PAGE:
Better yet, I should have started it in 1997 with two major first round flops in Scot Pollard and Jacque Vaughn. Or in 1995 with Greg Ostertag. 1994: Darrin Hancock (second round) 1993: Rex Walters (first round) 1991: Mike Randall (first round) 1990: Kevin Pritchard (second round)

You sure you would've wanted me to include the last decade just for Pierce? Looks like you would've had a losing argument there too. Trust me, you don't wanna see the stat lines of any of those guys.
written by Author, May 31, 2010
Dang, Kind of regretting not going back two decades. You can have Pierce, but give me all these guys:

Kevin Pritchard: 3.6 PPG, 1.0 REB, 1.6 ASST... Pritchard has made a good GM though.
Mike Randall: 2.6 PPG, 1.3 REB, 0.4 ASST
Rex Walters: 4.6 PPG, 1.2 REB, 1.7 ASST
Darin Hancock: 3.5 PPG, 1.3 REB, 0.7 ASST
Greg Ostertag : 4.6 PPG, 5.5 REB, 1.7 BLK
Jacque Vaughn : 4.5 PPG, 1.3 REB, 2.5 ASST
Scot Pollard: 4.4 PPG, 4.6 REB, 0.7 BLK
Ryan Robertson: Played 1 career game for the Kings and scored 5 points!
Raef Lafrentz: 10.1 PPG, 6.1 REB, 1.6 BLK (Numbers look OK, but not for a No. 3 pick. Similar perimeter-oriented PF's in Antawn Jamison and Dirk Nowitzki were taken in the next 6 picks. Safe to say Toronto got the worst of the three options).
written by Hmmm, May 31, 2010
Okay, can you please break down Missouri's NBA players? I'm really looking forward to that paragraph of a blog.
written by dannyfromlawrence, May 31, 2010
"2009: No draft picks. (Everyone stayed to try and win championship. Fail.)"

Um.....maybe I'm thinking of a different Jayhawk team, but wasn't 2009 the season after we lost 5 starters and were picked to accomplish absolutely nothing? I could be mistaken, but I believe we didn't actually have any seniors that season.


Yeah, I wasn't mistaken. So what did we do that year anyways? Big 12 title, 3 seed, Sweet 16. Wouldn't call that failure considering what we were working with.
I agree that most of our draft picks have gone on to have mediocre careers, but does Mizzou have a better track record for producing NBA superstars or something? And please check your facts. I was a big fan of this blog under the previous authors because very few sports blogs can overcome their fan bias and tell it like it actually is. I hope you can fill your predecessors' shoes.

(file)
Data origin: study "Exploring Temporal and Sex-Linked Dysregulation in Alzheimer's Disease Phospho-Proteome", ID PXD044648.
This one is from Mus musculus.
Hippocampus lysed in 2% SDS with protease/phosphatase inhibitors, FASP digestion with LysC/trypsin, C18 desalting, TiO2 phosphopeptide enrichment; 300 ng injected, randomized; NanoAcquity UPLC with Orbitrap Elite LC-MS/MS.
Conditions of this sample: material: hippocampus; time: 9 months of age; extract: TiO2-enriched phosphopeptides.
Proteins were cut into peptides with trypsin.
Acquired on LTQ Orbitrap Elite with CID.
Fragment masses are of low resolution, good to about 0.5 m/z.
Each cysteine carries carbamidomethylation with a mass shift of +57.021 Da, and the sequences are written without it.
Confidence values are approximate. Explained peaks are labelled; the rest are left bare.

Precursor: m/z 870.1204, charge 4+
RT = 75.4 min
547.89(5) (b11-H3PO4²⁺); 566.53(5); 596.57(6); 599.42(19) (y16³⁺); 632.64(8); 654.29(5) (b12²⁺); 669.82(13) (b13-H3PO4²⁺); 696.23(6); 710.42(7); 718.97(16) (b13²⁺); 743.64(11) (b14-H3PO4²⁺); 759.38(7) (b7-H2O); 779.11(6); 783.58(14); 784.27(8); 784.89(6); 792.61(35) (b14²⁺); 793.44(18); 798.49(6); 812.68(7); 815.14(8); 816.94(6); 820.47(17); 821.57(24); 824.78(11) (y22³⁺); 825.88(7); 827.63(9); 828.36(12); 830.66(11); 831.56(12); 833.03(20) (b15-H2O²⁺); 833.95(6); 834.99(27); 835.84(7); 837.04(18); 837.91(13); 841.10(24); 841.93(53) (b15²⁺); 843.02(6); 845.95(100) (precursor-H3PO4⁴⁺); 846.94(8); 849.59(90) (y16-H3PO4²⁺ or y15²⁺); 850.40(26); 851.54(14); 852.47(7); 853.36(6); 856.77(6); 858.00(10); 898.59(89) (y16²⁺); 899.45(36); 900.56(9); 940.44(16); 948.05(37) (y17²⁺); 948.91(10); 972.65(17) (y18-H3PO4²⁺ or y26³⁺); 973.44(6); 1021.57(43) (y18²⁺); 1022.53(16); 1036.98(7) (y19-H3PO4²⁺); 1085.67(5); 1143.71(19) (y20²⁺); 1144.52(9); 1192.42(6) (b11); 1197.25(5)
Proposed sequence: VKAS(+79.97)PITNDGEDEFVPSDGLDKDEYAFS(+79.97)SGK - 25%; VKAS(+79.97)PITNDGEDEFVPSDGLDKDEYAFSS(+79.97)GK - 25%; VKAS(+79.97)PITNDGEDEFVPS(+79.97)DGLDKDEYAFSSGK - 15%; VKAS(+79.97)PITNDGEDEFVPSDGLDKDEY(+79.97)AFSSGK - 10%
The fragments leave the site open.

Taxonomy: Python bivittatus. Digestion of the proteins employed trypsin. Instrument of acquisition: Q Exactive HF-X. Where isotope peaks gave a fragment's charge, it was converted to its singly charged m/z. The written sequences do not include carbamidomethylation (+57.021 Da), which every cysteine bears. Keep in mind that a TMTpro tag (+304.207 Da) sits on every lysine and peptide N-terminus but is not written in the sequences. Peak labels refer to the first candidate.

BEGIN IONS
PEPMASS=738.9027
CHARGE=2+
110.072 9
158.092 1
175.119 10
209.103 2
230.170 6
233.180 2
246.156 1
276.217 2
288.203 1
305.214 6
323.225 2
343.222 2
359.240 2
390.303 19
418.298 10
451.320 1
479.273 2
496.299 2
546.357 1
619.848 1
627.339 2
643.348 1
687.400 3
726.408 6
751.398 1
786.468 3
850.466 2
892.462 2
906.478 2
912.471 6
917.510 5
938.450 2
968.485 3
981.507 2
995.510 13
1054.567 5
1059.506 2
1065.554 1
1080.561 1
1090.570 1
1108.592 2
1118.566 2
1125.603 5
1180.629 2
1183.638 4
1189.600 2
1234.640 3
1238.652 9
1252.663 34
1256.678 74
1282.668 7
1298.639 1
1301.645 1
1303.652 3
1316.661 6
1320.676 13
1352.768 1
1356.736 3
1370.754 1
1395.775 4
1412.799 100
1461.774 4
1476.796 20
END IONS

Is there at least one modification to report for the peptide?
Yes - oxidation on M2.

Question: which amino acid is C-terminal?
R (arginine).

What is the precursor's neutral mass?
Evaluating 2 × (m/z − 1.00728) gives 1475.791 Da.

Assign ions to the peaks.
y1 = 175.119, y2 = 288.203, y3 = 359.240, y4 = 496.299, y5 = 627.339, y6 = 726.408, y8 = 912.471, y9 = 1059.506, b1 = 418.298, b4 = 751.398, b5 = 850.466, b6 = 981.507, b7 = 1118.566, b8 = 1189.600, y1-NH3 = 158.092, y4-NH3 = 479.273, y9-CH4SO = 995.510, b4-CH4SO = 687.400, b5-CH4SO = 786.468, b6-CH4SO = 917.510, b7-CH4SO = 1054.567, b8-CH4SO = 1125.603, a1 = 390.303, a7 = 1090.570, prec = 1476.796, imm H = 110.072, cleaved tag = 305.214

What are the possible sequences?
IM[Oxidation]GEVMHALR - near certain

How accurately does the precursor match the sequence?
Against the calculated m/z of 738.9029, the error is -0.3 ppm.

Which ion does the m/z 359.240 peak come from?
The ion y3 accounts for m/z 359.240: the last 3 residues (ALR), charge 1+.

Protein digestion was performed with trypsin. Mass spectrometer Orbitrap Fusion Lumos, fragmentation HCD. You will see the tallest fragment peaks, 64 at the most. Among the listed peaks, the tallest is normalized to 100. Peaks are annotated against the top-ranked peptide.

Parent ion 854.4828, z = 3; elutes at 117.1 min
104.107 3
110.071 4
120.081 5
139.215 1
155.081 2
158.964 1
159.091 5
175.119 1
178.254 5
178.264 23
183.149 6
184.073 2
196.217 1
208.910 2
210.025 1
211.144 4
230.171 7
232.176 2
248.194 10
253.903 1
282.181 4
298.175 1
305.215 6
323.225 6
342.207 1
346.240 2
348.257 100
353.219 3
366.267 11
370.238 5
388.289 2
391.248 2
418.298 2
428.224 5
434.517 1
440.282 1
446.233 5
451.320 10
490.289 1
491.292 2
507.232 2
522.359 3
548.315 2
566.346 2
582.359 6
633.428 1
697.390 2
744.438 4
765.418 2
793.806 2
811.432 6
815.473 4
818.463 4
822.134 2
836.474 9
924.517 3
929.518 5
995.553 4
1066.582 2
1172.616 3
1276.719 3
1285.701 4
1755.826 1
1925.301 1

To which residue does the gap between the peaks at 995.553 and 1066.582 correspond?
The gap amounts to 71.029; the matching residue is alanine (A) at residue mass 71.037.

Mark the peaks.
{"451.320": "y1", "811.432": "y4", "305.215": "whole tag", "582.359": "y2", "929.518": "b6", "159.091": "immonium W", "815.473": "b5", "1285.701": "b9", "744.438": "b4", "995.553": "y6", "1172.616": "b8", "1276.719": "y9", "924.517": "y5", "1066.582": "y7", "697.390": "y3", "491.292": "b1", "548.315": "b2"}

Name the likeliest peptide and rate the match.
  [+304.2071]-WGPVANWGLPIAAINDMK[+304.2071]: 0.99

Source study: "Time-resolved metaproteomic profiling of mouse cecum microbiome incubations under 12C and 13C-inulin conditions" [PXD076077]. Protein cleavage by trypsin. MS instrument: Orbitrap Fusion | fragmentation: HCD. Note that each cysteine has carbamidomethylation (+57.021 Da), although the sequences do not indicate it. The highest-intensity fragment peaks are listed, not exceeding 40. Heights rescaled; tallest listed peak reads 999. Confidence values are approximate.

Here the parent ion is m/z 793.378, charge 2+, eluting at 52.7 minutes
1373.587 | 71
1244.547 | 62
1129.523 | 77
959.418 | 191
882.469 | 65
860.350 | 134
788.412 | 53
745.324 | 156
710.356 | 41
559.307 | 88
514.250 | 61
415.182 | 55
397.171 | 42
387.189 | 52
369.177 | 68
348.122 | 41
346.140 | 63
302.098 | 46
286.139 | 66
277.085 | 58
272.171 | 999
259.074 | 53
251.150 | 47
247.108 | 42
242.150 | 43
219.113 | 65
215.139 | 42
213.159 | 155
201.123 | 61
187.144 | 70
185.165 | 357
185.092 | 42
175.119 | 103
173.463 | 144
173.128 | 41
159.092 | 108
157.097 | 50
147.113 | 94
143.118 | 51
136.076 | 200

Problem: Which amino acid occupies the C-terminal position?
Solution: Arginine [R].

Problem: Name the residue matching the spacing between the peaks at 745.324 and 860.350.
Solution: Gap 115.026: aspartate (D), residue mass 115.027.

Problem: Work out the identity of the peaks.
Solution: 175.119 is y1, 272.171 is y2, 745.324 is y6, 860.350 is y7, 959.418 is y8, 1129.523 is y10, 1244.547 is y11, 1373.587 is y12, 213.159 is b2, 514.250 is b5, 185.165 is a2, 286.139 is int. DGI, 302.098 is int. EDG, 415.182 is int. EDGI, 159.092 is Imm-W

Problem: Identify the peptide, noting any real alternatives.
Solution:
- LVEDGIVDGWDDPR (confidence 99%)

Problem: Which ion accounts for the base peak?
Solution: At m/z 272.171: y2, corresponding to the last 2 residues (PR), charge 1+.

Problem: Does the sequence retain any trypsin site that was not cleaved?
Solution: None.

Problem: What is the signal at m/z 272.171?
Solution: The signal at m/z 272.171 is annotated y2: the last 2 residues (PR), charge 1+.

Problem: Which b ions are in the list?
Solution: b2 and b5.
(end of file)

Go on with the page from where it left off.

written by Slim, May 31, 2010
I don't think Paul meant the '09 season was a failure. Certainly winning the Big 12 and going to the Sweet Sixteen is a solid season. I think he meant "fail," in the sense that the goal was to win a National Championship.
written by Author, May 31, 2010
Get your facts right Danny from Lawrence. you seem to have your years mixed up. When I said 2009: No draft picks (Everyone stayed to win a championship. Fail) it meant that all the guys that could have entered into last year's 2009 draft chose not too because they wanted to try and win a title this year in the 2009-2010 season, which failed with the loss to Northern Iowa. Aldrich stayed, Collins stayed. They tried to win a title and did not do it, so they failed. You thought it meant that the 2008-2009 team failed. No, it meant the 2009-2010 team failed and its players that could have entered the 2009 draft. Collins certainly would have made a bunch more money if he went in the '09 draft and did not try to win a title. Now, he will be lucky to go mid-second round.

And no, I will not do a history of Mizzou draft picks. If you want a small slice of Mizzou's NBA history, take a look at this article: http://mizzourahblog.com/2010-...style.html
It isn't pretty for Mizzou either. But then again, they are not a Top 5 Basketball program and really haven't had many lottery or first round picks.

The point is that Kansas is a supreme basketball school and its players have not had much success in the NBA. Could be coincidence, could be coaching, could be anything. The reality is that in the past two decades, only 3 or 4 KU players have lived up to their draft value and only Pierce has been a top 30 NBA player.
written by This e-mail address is being protected from spambots. You need JavaScript enabled to view it , June 21, 2010
If imitation is the purest form of flattery then, mocking has to be the second purest form. The Jayhawks thank you for keeping them near your heart.
This guy is a moron.
written by BenWillShitOnYou, January 05, 2011
Of course the Draft is a sham. You can point out how just about every QB in the NFL is overrated, because "in the 7th round Brady was picked". No one knows how well a person will play out. Its assinine to even try to compare when people were drafted as to how they turn out. You're prolly mad because Missouri currently has no one with a name in the NBA?